Even amid the legal era of marijuana in the U.S., Black people in every single state are more likely to be arrested than White people for marijuana, according to recently released data. Last week, the American Civil Liberties Union (ACLU) released “A Tale of Two Countries: Racially Targeted Arrests in the Era of Marijuana Reform,” an expansive report on the improvements—or lack of improvements—in the racial imbalance of America’s criminal justice system regarding marijuana arrests.
While building upon the ACLU’s June 2013 report, “The War on Marijuana in Black and White,” the organization released a long-awaited follow-up. The new report focuses on five key findings: marijuana arrests are still widespread, extreme racial disparities persist, marijuana arrests decreased after legalization or decriminalization, racial disparities persist even in legal or decriminalized states, and data collection strategies thwart efforts for more accurate information.
Several states have legalized or decriminalized marijuana since 2010, yet the intended common goal to decrease discriminatory practices in marijuana arrests haven’t improved as well as expected. Regarding the evidence of racial disparities in marijuana arrests, little has changed in the 50 years since the Controlled Substances Act was signed, first solidifying marijuana policy in the U.S. and paving the way for decades of injustice.
Too Little, Too Late
Since 2010, when the last available data was collected, marijuana arrests in the U.S. in 2018 decreased overall by 18 percent—albeit increasing slightly since 2015. Marijuana arrests made up 43 percent of all drug arrests during 2018, continuing to overshadow any other illicit substance, but dropping slightly from 50 percent in 2010. Nearly 90 percent of marijuana arrests were for simple possession. Predictably, marijuana arrests fell the most in states that legalized, followed by states that decriminalized, however decreases in some states began long before changes in law were implemented.
The report’s findings on racial demographics in marijuana arrests were dismal, at best, considering the universal hope that legalization and decriminalization would lead to the end of racial disparities in marijuana arrests. According to the data, Black people are 3.64 times more likely than White people to be arrested for marijuana possession, despite similar rates of usage. It was a trend that remains universal in “In every single state,” the report states, “Black people were more likely to be arrested for marijuana possession, and in some states, Black people were up to six, eight or almost 10 times more likely to be arrested. In 31 states, racial disparities were actually larger in 2018 than they were in 2010.”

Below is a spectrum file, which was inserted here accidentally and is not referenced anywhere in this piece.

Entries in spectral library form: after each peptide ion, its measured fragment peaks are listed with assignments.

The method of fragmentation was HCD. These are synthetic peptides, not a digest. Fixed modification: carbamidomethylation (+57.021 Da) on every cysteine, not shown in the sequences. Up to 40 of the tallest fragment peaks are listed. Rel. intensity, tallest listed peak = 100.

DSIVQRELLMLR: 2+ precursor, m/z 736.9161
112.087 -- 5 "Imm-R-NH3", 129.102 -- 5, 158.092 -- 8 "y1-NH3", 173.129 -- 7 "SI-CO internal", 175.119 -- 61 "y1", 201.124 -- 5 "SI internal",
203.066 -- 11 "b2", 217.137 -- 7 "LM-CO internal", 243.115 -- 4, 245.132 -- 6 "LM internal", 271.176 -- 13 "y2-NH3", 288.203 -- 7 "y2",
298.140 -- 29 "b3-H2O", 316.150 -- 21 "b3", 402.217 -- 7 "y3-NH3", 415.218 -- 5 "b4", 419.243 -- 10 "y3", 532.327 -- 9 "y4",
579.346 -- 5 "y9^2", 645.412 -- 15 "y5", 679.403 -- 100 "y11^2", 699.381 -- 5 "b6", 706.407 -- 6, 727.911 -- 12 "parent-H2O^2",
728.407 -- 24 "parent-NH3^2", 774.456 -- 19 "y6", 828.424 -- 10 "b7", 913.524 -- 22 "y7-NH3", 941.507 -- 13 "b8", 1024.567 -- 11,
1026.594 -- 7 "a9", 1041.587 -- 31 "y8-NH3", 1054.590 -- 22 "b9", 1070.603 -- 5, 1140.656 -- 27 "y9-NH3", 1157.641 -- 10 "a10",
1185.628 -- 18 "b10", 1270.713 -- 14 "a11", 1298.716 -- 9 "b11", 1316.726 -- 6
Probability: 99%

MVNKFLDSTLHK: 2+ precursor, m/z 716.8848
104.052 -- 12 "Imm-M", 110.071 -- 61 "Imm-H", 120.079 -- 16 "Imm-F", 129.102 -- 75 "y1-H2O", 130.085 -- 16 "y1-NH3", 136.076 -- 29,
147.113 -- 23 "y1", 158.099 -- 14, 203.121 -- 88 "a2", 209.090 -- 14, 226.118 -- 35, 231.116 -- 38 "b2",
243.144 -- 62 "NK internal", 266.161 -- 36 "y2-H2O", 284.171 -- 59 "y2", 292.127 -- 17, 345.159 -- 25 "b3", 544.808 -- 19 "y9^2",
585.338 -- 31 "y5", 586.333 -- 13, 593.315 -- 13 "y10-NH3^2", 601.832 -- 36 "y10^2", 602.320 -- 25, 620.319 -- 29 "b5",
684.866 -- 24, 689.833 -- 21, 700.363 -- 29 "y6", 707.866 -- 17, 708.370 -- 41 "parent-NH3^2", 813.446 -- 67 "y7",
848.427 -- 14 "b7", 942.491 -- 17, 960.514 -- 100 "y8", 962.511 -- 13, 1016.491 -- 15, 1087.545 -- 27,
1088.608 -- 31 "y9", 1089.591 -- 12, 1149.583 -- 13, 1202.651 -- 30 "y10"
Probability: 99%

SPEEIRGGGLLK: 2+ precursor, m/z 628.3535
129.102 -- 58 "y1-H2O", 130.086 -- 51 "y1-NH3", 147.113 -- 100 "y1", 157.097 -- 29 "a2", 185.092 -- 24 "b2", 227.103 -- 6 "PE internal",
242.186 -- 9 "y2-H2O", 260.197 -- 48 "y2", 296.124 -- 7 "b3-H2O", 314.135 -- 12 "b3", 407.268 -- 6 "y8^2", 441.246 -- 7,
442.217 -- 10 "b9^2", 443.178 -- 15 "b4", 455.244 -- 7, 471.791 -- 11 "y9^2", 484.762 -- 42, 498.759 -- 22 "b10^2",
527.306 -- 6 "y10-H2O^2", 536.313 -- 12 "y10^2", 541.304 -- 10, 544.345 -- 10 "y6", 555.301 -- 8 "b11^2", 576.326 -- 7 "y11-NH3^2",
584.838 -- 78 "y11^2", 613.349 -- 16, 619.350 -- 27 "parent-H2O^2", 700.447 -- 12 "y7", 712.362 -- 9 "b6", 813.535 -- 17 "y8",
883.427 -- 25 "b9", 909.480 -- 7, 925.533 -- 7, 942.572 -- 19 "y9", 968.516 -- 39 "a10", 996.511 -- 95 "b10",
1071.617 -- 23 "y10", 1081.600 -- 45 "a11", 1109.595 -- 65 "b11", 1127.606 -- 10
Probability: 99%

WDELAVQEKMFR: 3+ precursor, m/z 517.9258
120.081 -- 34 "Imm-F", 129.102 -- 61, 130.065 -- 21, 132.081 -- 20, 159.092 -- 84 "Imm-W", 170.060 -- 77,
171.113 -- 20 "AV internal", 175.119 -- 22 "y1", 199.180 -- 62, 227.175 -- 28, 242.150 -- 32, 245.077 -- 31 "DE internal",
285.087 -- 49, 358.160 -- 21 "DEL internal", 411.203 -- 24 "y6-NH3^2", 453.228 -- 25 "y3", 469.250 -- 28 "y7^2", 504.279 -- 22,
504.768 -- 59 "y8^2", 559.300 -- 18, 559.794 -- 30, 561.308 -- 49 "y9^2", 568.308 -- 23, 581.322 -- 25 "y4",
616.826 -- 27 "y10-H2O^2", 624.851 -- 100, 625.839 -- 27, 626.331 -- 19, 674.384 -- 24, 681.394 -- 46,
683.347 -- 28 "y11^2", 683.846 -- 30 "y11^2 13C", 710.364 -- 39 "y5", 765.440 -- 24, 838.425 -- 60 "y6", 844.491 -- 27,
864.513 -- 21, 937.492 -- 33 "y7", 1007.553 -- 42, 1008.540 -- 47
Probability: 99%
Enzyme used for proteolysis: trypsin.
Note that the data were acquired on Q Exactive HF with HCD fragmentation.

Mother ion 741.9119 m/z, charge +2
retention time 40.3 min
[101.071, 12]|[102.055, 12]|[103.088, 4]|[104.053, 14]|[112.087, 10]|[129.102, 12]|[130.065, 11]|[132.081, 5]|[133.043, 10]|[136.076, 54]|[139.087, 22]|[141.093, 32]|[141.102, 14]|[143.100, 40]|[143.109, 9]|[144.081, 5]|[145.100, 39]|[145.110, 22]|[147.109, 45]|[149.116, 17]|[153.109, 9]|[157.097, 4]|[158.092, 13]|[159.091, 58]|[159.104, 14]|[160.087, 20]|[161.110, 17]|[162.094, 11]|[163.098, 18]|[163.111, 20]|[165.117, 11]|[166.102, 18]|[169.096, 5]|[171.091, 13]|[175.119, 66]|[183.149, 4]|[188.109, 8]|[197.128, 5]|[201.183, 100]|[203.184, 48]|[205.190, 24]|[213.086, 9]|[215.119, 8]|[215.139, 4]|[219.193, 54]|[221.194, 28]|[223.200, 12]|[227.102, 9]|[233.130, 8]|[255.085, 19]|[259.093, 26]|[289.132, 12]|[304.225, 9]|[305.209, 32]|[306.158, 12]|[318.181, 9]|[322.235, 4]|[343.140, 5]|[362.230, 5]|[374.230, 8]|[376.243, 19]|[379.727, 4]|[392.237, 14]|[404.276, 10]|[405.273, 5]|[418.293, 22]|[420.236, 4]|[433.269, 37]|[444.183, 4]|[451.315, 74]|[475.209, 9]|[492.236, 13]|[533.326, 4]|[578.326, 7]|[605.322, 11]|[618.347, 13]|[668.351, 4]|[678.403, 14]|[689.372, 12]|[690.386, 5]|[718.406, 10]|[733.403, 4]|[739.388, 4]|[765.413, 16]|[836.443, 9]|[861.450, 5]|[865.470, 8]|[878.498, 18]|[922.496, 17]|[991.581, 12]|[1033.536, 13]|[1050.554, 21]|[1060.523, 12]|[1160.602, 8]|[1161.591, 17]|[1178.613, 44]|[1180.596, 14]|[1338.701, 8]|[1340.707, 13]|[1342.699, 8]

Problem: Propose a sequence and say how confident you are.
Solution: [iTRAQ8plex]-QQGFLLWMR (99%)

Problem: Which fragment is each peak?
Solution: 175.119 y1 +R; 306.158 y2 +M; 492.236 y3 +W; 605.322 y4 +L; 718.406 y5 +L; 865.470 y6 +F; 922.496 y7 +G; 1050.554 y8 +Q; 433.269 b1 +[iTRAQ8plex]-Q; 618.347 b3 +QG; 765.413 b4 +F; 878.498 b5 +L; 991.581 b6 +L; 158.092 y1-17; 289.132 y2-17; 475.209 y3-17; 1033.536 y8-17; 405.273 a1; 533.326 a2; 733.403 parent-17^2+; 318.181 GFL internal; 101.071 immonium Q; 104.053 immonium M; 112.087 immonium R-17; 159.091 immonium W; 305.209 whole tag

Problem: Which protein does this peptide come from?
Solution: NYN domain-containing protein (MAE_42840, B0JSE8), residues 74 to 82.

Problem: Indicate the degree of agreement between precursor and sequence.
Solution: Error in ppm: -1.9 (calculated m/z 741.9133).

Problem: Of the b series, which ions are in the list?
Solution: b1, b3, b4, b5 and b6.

Montana, Kentucky, Illinois, West Virginia, and Iowa demonstrated the highest racial disparities in marijuana possession arrest rates in 2018. Other states listed in the report demonstrated higher racial disparity rates than in 2013, when the last round of data was gathered.
In New Jersey for instance, racial disparities in marijuana arrests in 2018 got worse. According to the report, marijuana arrests for Black people in New Jersey are 3.45 times higher than White people, climbing slightly from the ACLU’s findings in 2010, when Black people were about three times as likely to be arrested for marijuana. Even in Colorado, which should be applauded for having the least discriminatory marijuana arrest rates in 2018, Black people are still 1.5 times as likely to be arrested for marijuana as White people.
The 110-page report was so thorough, that you can even determine which counties held the most discriminatory practices. In Franklin County, Massachusetts, for instance, Black people are 116.5 times more likely to be arrested for marijuana possession than White people. Following at second, in Pickens County, Georgia, Black people are 97.22 times more likely to be arrested for marijuana possession as White people.
The report also delved into the historical racist background of marijuana criminalization at the highest levels of the federal government. For instance John Ehrlichman, counsel to former President Richard Nixon, admitted to racist tactics under the administration decades ago.
“Marijuana legalization has always been a racial justice issue,” the report declares. “Whereas marijuana use by White people has been de facto legal in much of the country, in Black and Brown communities, police have routinely stopped people, particularly youth—at the park, on the street, in the train, on the bus, at school, near school, by the community center, on the porch, or while driving—searching (usually in vain) for something illegal, and, if they found marijuana, arresting and hauling people to jail.”
The report reiterates the continual need to address blatant discrimination in marijuana arrests—a trend that fails to disappear in every state in the union.